The Convoluted Role of Lending in Iran
Banks dominate Iran's financial system, largely because the stock market is small and underdeveloped. The only way firms can raise funding for new ventures is by borrowing from banks. This condition enslaves the businesses and the wider economy to lenders. Over reliance on loans has been exposed as sanctions and poor lending practices left banks crippled in recent years, exacerbating recessionary trends in the economy.
The notion that banks were "too big to fail" came to haunt free market economies in the global recession of 2008. But in Iran, with its largely state backed economy, this notion gains an even more troubling dimension. With the absence of developed equity markets and with bond markets at embryonic stages, combined with high business risk, savers are left with only one logical option: deposits. Iran's capital markets only raised $8.85 billion in the 2014/15 fiscal year. That would stand at just nine percent of all the lending by banks during the same period.
The reliance on banks as the sole conduit for turning savings into business investments gives banks exaggerated influence. Thus, if a bank in financial distress is not properly isolated, the effects across the wider economy could be catastrophic. Understandably, officials have never tested these waters. "The central bank and the government feel obligated to support [the banking system], but if it wasn't for that support, many banks would be in trouble," said former Central Bank of Iran governor Mahmoud Bahmani, in a recent interview with Tejarat Farda magazine.
But having a turgid function in the economy is not the only drawback of Iran's banking system.
Iran's major lenders are state-owned and even many private lenders are part-owned by state affiliates through holding entities. As such, the government gets too much say in how the banks are run.
Considering that Iran's technocrats are not shy about meddling in corporate affairs when expedient, little is left for the banks to decide in terms of strategy and policy. Recently, the CEO of Bank Melli (National Bank), Iran's largest lender, criticized parliament for interfering in Melli's governance and budget planning, citing it as the main reason for the company's poor performance. Furthermore, the Central Bank of Iran caped lending and borrowing rates, in an attempt to boost business lending, regardless of the fact that most banks are in desperate need of funds and low rates cannot attract depositors. Thus, Iranian lenders have become levers of state control, and states have a poor track record in running businesses.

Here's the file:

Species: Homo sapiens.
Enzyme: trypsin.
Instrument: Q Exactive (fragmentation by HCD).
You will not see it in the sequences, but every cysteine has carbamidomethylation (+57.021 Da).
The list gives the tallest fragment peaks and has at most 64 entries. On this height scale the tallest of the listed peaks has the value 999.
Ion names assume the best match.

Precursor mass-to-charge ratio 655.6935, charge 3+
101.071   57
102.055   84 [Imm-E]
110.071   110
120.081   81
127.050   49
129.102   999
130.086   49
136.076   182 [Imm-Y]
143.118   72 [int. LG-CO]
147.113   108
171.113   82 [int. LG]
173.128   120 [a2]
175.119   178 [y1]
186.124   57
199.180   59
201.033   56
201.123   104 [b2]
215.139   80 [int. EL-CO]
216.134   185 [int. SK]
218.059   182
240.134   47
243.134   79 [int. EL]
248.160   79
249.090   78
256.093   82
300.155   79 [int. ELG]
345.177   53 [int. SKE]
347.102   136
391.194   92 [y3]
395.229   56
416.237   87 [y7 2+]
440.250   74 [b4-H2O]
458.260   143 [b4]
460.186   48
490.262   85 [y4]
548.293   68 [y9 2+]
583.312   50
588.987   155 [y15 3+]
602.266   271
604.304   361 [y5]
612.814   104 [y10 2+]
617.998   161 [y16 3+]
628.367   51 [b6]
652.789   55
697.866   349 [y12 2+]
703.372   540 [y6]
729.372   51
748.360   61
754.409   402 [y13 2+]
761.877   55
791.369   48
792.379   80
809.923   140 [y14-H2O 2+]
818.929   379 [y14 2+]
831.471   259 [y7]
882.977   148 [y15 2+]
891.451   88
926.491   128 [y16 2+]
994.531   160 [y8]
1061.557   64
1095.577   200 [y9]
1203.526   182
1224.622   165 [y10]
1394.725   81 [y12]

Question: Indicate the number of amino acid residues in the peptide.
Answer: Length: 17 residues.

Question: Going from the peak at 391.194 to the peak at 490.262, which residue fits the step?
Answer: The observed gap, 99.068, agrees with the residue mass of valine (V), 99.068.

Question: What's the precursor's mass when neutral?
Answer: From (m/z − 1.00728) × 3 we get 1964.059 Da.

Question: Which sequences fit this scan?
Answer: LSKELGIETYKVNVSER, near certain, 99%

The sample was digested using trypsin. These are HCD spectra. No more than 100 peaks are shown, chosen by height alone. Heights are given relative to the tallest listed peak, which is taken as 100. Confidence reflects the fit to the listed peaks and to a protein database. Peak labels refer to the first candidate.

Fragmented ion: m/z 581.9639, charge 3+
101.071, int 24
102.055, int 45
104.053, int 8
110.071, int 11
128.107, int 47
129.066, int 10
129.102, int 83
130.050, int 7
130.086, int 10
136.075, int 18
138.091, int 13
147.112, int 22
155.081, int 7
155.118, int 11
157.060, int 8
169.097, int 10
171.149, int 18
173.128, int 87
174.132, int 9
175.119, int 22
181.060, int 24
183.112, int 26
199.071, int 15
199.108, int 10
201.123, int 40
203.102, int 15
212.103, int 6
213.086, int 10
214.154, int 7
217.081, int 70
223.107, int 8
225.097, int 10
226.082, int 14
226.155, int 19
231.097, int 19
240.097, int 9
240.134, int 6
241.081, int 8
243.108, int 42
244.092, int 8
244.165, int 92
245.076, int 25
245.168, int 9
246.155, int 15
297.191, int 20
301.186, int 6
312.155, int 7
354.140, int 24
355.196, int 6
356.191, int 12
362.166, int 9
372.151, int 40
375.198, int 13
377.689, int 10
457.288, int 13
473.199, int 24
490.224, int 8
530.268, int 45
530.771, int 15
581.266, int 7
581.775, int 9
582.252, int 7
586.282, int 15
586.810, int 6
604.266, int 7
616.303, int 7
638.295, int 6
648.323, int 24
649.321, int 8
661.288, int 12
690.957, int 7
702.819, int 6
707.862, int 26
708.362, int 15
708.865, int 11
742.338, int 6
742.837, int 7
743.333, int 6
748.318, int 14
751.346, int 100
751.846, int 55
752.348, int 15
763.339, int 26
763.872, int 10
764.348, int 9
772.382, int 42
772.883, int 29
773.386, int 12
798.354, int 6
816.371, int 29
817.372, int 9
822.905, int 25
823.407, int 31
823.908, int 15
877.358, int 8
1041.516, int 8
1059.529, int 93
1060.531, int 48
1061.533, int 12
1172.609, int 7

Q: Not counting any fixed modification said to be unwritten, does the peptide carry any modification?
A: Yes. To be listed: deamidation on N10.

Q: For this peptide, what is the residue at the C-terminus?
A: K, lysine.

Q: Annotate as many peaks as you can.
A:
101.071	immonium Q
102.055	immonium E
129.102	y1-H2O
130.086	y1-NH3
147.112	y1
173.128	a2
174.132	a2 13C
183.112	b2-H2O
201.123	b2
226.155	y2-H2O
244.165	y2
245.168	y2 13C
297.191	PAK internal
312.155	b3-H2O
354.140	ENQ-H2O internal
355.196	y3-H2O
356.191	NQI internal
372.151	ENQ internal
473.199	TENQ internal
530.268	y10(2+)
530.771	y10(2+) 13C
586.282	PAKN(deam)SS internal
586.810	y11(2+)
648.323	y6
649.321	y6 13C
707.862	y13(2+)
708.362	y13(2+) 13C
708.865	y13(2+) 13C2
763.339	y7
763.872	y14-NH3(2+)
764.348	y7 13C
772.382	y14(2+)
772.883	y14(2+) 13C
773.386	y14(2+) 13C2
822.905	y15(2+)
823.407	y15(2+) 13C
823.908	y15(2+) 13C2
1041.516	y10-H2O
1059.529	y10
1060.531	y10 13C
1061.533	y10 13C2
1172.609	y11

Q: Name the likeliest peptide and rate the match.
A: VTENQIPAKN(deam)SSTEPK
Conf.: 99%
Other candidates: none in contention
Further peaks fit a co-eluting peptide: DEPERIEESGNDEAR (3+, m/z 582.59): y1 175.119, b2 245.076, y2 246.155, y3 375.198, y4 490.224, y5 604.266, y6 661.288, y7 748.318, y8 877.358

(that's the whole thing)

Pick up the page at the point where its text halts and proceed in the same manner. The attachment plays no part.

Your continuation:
Government intrusion in banking policy not only reduces their efficiency, but also endangers the entire financial system and with it the economy at large. "Compulsory facilities"– loans state-owned lenders were forced to pay at cheap rates to fund government initiated schemes– have piled up bank balance sheets with at least $938 trillion rials ($33.1 billion at official exchange rate) of bad debt. The number becomes staggering when you consider that clients borrowed 3.2 quadrillion rials ($95.2 billion at market exchange rate) from Iran's commercial lenders during 2014/15 fiscal year ending March 21, 2015.
State-owned banks had to provide "Compulsory facilities" at low interest rates, while paying upward of 22 percent on one-year deposits. To cover lost revenue, they raised lending rates and embarked on risky enterprises. Lax oversight by regulators, legal loopholes and corruption abetted the banks in this regard. Now, the government is trying to solve the mess it made, regrettably with the same method: heavy handed intervention.
Though financing is not the only reason behind meager business activity, it plays a prominent role. Until Iran's capital markets grow to an adequate size and take their place in the financing cycle, banks will continue to be the only plausible source of funding.
Even with the lifting of sanctions in sight, foreign banks are reluctant to do business with Iran, and reintroduction of Iran's banks into the global arena will take years, largely due to the issues outlined here.
Unsurprisingly, the solutions are challenging and time consuming. The state must change its culture of interference, and instead privilege measured regulation. Moreover, the central bank has to isolate itself from political matters and increase its supervision of the banking system. Bankruptcy laws must be revised and bank charters changed accordingly.
Photo Credit: Reuters